Israel Faces Extremists, U.S. Ignores Them

Sikh Rampage and Jerusalem 'Lynching' Both Fueled by Racism

Cracking Down: Israeli soldier confronts a young settler trying to attack Palestinian farmers on the West Bank.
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Cracking Down: Israeli soldier confronts a young settler trying to attack Palestinian farmers on the West Bank.

By J.J. Goldberg

Published August 24, 2012, issue of August 31, 2012.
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The dog days of August brought serious wakeup calls for Israel and the United States in their respective struggles against terrorism. Both nations were shaken by violent attacks coming from a direction they hadn’t been watching: racist, right-wing nativists. The similarities between the crises are instructive, and disturbing. So are the differences.

For Americans, the month opened with the all-too-familiar sight of a mass shooting, this time at a Sikh temple in Oak Creek, Wis., by a known racist skinhead. Israelis were shocked 12 days later by twin anti-Arab attacks, including the firebombing of a Palestinian taxicab just outside the Kahanist settlement of Kfar Tapuah in the West Bank, injuring six, including 4-year-old twins, and by the lynch-style attack on an Arab teenager hours later by a mob of Jewish youngsters in downtown Jerusalem.

Mourning: Sikhs in Wisconsin mourn after the shooting rampage carried out by a suspected white supremacist.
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Mourning: Sikhs in Wisconsin mourn after the shooting rampage carried out by a suspected white supremacist.

All three incidents were labeled by officials — the FBI in America, government ministers in Israel — as terrorist incidents. All three fit into a growing pattern in the two countries of vigilante attacks by self-styled patriots against a minority group widely perceived as a threat.

And they highlight a startling paradox: While the terrorist threat that draws most public and law enforcement attention in both countries comes from Islamic extremism, both countries also face a serious and growing threat from nativist extremism and ultra-nationalism — Jewish in Israel, white supremacist or Christian in America — that receives far less attention. Indeed, right-wing terrorism may be downplayed by leaders in both countries who see it as a regrettable reaction to Muslim attacks — though the numbers don’t bear that out.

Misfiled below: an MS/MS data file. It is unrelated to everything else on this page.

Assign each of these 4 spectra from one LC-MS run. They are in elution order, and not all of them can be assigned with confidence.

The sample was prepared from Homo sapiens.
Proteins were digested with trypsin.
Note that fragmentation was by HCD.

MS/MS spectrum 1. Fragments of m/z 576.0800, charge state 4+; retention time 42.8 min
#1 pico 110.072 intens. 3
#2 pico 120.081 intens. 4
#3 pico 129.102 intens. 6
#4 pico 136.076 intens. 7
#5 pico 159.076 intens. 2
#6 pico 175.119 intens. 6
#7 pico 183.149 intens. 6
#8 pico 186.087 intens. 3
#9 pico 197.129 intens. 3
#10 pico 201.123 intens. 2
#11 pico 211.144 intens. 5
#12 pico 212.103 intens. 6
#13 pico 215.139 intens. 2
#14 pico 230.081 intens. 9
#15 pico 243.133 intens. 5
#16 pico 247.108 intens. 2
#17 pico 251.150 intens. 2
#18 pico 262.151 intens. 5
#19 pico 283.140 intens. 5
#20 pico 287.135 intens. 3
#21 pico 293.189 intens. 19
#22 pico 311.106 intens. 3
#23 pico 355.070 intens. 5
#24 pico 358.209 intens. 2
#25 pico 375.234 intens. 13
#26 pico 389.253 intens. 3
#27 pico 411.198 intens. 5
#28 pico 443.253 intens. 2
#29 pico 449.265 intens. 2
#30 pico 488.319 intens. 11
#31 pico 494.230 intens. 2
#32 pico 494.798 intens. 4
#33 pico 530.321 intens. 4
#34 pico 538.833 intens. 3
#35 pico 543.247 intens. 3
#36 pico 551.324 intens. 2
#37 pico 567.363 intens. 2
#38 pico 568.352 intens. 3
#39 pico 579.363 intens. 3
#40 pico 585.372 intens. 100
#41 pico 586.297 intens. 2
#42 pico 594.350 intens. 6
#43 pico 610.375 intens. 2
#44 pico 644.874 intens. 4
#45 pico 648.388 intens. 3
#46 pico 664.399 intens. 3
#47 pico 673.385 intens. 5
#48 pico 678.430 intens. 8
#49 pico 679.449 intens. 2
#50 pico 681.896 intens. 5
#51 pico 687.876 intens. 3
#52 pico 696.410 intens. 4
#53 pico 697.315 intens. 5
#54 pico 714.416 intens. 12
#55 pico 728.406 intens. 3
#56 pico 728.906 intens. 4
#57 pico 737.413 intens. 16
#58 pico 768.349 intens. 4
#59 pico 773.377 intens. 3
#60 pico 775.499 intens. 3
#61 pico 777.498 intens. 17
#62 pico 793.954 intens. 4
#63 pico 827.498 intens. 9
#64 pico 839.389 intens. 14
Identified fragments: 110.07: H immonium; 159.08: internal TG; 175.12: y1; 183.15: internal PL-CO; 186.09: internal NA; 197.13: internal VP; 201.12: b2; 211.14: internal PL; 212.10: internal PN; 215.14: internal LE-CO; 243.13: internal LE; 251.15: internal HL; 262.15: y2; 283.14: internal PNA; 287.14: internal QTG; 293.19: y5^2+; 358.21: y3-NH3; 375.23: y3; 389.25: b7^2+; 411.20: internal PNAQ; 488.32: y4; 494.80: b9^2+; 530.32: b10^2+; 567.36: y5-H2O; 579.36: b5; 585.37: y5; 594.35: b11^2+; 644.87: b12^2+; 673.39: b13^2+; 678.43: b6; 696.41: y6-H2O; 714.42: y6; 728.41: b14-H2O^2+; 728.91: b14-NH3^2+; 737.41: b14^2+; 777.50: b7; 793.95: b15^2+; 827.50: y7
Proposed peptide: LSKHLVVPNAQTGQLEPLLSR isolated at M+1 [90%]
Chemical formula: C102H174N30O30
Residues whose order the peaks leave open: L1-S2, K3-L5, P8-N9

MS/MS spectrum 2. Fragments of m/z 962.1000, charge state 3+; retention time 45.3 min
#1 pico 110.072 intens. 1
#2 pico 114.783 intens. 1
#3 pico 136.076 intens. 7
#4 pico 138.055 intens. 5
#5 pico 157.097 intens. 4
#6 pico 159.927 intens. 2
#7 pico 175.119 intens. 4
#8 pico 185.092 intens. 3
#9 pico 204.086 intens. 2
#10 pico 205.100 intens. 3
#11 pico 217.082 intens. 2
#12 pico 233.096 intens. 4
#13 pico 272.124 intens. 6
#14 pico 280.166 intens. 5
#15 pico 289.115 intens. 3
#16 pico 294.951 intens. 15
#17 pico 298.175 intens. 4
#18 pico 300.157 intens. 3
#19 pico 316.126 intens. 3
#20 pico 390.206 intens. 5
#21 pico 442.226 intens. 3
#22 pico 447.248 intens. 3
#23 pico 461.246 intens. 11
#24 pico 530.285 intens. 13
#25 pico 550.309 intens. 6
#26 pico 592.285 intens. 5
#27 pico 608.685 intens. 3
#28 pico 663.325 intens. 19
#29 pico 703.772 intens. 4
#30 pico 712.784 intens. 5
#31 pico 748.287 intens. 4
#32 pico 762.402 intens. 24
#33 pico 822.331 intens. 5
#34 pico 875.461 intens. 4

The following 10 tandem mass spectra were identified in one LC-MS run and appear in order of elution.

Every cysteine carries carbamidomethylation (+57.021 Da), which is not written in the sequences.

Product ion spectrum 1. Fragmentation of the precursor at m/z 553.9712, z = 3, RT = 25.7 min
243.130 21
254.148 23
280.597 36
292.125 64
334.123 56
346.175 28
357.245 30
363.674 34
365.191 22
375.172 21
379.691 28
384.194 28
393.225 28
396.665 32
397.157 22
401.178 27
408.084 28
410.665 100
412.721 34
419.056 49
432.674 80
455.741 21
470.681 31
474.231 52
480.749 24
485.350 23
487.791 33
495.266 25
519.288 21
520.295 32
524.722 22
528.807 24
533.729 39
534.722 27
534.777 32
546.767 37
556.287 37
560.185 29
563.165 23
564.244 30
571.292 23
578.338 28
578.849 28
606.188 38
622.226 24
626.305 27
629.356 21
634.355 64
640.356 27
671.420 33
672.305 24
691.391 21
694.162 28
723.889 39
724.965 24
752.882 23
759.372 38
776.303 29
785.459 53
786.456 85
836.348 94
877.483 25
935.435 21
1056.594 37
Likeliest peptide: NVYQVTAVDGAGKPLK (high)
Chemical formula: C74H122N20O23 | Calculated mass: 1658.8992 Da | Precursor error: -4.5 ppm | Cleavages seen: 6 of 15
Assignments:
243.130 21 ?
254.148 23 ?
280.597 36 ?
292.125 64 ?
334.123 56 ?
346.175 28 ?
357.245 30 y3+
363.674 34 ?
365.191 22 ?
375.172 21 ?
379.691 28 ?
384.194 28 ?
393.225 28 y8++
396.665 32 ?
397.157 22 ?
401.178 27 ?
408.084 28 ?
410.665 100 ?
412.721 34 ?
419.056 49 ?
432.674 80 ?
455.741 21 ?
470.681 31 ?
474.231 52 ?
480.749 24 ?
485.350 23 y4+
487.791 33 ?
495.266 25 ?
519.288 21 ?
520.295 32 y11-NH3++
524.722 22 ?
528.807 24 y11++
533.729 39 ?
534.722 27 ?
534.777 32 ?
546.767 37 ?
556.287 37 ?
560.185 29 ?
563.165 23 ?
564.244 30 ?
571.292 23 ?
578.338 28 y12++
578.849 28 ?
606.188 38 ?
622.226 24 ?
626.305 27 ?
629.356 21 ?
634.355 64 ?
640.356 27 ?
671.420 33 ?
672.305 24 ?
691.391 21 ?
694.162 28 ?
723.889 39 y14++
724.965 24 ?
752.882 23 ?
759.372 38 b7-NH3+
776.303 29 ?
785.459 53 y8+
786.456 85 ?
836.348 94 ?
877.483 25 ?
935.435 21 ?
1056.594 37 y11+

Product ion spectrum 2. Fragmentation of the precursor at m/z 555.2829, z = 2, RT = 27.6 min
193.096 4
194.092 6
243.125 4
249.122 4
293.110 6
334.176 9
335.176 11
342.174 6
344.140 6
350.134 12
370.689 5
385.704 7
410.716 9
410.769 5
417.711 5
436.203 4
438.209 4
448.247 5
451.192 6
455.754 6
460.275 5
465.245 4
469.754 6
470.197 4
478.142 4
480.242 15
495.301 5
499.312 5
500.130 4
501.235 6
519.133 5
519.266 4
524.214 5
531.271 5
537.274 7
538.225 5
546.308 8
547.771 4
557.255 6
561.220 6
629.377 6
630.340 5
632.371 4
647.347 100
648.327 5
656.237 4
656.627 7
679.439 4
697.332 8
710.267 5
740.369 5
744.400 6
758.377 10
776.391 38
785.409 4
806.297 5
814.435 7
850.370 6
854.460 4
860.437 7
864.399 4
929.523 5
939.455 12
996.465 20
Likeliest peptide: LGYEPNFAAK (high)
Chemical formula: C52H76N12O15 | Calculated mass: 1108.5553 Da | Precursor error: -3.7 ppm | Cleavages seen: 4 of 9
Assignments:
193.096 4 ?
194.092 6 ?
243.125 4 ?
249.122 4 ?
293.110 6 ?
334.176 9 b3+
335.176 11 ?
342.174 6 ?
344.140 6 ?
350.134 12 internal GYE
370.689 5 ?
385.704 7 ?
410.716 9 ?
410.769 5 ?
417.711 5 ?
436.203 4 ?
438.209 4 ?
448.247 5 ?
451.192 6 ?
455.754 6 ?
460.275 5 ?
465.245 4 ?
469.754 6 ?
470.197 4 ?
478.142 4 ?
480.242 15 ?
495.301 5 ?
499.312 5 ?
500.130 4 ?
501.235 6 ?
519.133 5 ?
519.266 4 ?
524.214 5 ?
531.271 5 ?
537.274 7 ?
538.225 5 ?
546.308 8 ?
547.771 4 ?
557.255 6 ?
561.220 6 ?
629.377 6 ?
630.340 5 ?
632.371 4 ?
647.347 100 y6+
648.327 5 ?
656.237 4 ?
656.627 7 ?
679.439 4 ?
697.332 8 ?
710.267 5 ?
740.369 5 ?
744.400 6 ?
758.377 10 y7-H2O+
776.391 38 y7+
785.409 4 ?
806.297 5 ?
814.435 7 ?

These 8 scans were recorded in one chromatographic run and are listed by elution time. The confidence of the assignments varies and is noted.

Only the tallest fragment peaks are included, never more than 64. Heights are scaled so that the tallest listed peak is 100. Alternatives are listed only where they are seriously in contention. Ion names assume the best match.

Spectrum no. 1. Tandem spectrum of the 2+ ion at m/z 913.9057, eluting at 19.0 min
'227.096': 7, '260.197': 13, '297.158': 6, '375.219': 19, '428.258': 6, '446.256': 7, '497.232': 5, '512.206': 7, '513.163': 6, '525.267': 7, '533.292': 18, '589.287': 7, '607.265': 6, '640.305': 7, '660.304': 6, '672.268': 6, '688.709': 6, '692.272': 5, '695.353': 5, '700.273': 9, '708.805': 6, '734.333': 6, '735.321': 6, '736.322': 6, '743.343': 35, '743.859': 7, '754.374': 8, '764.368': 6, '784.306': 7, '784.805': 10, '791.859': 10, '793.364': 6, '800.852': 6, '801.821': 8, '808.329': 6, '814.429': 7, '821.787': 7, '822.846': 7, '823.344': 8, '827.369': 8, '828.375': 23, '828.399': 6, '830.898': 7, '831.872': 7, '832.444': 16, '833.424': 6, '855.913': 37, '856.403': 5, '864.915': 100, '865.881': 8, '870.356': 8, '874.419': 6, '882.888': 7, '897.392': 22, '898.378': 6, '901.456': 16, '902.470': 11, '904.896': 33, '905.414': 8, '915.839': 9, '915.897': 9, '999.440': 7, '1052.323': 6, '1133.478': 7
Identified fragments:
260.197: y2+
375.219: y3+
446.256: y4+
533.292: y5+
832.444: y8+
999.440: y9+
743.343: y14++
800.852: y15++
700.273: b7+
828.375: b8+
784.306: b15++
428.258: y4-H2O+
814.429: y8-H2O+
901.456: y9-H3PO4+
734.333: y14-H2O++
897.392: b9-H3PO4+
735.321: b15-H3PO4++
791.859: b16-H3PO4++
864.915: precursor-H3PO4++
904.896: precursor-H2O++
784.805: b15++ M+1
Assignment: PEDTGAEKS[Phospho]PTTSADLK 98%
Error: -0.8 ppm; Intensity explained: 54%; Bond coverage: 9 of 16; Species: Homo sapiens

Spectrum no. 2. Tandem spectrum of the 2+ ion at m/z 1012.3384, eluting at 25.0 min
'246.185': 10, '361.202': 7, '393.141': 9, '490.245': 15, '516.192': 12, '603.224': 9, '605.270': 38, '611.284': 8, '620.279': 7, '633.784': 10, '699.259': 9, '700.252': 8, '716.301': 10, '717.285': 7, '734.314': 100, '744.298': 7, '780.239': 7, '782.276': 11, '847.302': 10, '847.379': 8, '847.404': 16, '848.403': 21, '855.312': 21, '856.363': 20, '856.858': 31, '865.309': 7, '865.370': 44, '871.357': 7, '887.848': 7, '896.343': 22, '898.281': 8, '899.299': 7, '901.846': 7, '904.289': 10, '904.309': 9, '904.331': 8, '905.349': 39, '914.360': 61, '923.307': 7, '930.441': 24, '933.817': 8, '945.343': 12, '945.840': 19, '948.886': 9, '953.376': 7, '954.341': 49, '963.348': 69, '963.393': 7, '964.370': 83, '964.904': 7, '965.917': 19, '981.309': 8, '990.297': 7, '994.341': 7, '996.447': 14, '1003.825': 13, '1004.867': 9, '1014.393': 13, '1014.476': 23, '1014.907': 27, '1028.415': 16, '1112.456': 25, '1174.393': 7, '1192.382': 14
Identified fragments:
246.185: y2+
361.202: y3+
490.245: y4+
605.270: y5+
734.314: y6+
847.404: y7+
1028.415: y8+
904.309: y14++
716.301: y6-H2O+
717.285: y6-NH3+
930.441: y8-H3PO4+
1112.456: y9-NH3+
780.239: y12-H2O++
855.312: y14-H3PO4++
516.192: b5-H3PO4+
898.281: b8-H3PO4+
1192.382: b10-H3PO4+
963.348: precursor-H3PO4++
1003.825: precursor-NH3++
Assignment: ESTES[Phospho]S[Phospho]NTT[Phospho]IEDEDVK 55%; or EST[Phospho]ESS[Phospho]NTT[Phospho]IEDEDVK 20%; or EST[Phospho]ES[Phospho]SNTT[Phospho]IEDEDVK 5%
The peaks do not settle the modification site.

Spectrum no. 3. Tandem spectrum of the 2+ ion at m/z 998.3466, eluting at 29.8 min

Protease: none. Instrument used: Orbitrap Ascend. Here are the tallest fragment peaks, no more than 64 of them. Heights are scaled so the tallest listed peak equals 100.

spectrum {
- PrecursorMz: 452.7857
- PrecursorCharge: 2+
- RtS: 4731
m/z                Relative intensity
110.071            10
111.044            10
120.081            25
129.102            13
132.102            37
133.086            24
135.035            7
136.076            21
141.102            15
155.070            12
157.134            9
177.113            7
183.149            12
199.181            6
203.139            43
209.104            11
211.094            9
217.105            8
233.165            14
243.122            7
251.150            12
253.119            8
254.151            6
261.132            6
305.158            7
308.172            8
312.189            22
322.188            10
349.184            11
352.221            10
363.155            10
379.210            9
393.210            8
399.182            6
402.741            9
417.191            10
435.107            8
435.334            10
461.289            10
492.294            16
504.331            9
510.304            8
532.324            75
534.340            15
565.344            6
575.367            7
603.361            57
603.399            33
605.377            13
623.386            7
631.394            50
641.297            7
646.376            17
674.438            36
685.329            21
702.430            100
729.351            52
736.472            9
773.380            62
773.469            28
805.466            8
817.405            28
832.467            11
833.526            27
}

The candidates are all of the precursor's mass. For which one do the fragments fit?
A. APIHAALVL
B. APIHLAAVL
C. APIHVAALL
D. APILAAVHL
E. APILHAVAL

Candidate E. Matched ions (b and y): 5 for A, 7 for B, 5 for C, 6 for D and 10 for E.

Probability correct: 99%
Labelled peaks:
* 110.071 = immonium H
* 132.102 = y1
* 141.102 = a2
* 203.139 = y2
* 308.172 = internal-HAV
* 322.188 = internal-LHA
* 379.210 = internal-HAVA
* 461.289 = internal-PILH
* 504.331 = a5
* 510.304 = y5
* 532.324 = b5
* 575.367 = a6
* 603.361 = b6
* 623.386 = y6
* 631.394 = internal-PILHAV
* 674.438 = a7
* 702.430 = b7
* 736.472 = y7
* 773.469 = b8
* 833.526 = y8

That’s where the similarity ends. The two attacks in Israel prompted a national wave of outrage and soul-searching from both left and right. Government leaders from Prime Minister Benjamin Netanyahu on down have called for a re-examination of the educational system that might have led a seemingly random group of teenagers to launch a murderous attack on an Arab passerby. The firebombing incident, promptly labeled an act of Jewish terrorism by Vice Premier Moshe Yaalon — even though the perpetrator has yet to be identified — has led to widespread calls, even by some settler leaders, for a crackdown on violent settler extremists.

It’s worth noting that the numbers are surprisingly small. Since the beginning of 2009, five Palestinians have been killed in 1,045 settler attacks, according to B’Tselem, the Israeli human rights group. During the same period, 21 Israelis have been killed in Palestinian terrorist attacks originating in the West Bank, and another 19 in cross-border attacks and shelling from Gaza and Sinai.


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